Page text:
THE number of children living in poverty has increased in East Lothian following the introduction of Universal Credit, it has been revealed.

East Lothian Council says Universal Credit (UC) has had a “profound” effect on families across the county.

The local authority has witnessed an increase in in-work poverty, foodbank referrals and cases being presented to children’s services since the new single benefit was introduced.

A new report into Child Poverty in East Lothian reveals that the number of youngsters living in poverty increases in areas where more families are relying on the benefit.

And it said that a “significant number” of families were experiencing in-work poverty, which meant they needed Universal Credit payments to top up their low incomes.

The report includes quotes from parents struggling to cope, with one revealing: “I had no energy to walk the kids to school and it was hard to focus at work.

“For the school October holiday club I had no money to give the kids for a snack.

“They went and asked other children for something and I felt awful.”

East Lothian MP Martin Whitfield said that it was time for Universal Credit to be scrapped.

He said: “This report confirms what many of us said would happen following the introduction of Universal Credit and the negative impact we saw as it was piloted in East Lothian.

"The Government refused to listen and have railroaded through this ill-conceived new system which is causing significant hardship for many families.

“It’s time for UC to be scrapped, austerity ended and for governments to make fighting poverty a priority.”

The report, produced by East Lothian Council and NHS Lothian, said there was no doubt the introduction of UC, which was piloted in the county in 2016 and replaced a range of benefits with a single payment, had an impact.

Overall, an estimated 17 per cent of children in East Lothian are living in poverty.

The report looks at child poverty across the county, with a wide gap between some communities.

In North Berwick Coastal ward, it was estimated just over 11.5 per cent of children were living in poverty after housing costs were taken into account, compared to 26.17 per cent in Musselburgh East and Carberry.

It revealed that last year, East Lothian Foodbank fed 2,014 children, while nearly one in 10 primary school pupils was entitled to a clothing grant, with 9.5 per cent of P4 to S6 youngsters entitled to a free school meal.

Demand for children’s services increased by eight per cent last year and a wide range of initiatives have been introduced and highlighted in the report, from holiday lunch clubs to community kitchens.

The report said: “On average, one in five children in East Lothian is living in poverty after housing costs are taken into account; in some areas this rises to one in four.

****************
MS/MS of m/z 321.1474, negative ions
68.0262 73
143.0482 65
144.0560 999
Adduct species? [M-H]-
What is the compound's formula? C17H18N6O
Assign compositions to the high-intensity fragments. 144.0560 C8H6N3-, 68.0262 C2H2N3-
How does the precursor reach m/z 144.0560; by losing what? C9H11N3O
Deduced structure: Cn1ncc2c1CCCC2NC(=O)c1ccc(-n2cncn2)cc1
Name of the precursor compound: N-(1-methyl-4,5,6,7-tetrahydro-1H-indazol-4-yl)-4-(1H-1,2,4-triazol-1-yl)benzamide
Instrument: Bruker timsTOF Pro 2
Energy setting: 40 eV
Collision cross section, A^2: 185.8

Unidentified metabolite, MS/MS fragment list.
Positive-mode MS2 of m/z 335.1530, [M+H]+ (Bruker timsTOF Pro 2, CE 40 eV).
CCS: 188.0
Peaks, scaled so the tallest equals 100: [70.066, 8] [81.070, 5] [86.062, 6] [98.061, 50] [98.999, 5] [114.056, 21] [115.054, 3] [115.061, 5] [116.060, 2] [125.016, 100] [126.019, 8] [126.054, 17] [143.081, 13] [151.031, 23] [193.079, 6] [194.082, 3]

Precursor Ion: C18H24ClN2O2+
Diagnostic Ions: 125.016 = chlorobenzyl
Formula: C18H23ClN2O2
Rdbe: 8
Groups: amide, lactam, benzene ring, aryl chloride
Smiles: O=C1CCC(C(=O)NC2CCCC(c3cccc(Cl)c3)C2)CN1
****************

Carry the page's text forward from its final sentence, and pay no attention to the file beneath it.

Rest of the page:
“East Lothian is forecast to grow at one of the fastest rates of all 32 local authorities in Scotland. The number of 0-15-year-olds is projected to increase by 27.5 per cent between 2012 and 2037.”

Councillor Shamin Akhtar, cabinet spokesperson for children’s services said: “It is shameful that in this day and age there are one in five children in East Lothian living in poverty.

“Too many local children are growing up in homes without enough food, the ability to take part in activities or the living conditions and amenities which are the norm for most households in 21st-century Scotland.

“This report underlines the vital importance of properly funding local public services to support children and families in poverty.”

Iain Gray, East Lothian MSP, said the statistics were “shocking”.

An East Lothian Council spokesperson said: “The introduction of Universal Credit has had a profound effect on the finances of many East Lothian households.

“We have seen the impacts across a number of council and partner services – a rise in presentations to children’s services, an increase in rent arrears, more referrals being made to East Lothian Foodbank, and greater levels of in-work poverty.

“All of these measures point to a correlation between the introduction of Universal Credit and an increase in levels of poverty, and child poverty in particular.

“We are working across our area with partners including the voluntary sector to raise awareness of the issues and challenges our communities face, and to find ways to support and address them.

“This includes funding for projects through our area partnerships to tackle poverty and inequalities, encouraging take-up of free school meals, changing the criteria for school uniform allowance to widen access, and raising awareness of national initiatives such as the Scottish Government’s Best Start grants.”

A UK Government spokesperson said: “Tackling poverty will always be a priority for this Government. Absolute poverty is lower than it was in 2010: there are more people in work than ever before, and wages continue to outpace inflation.

“But we know some families need more support, which is why we continue to spend £95 billion a year on working-age benefits.

“With Universal Credit, people can get paid urgently if they need it and we’ve changed the system so people can receive even more money in the first two weeks than under the old system.

“Meanwhile, Scotland has significant welfare powers, including flexibilities within Universal Credit and the power to top-up existing benefits, pay discretionary payments and create entirely new benefits altogether.”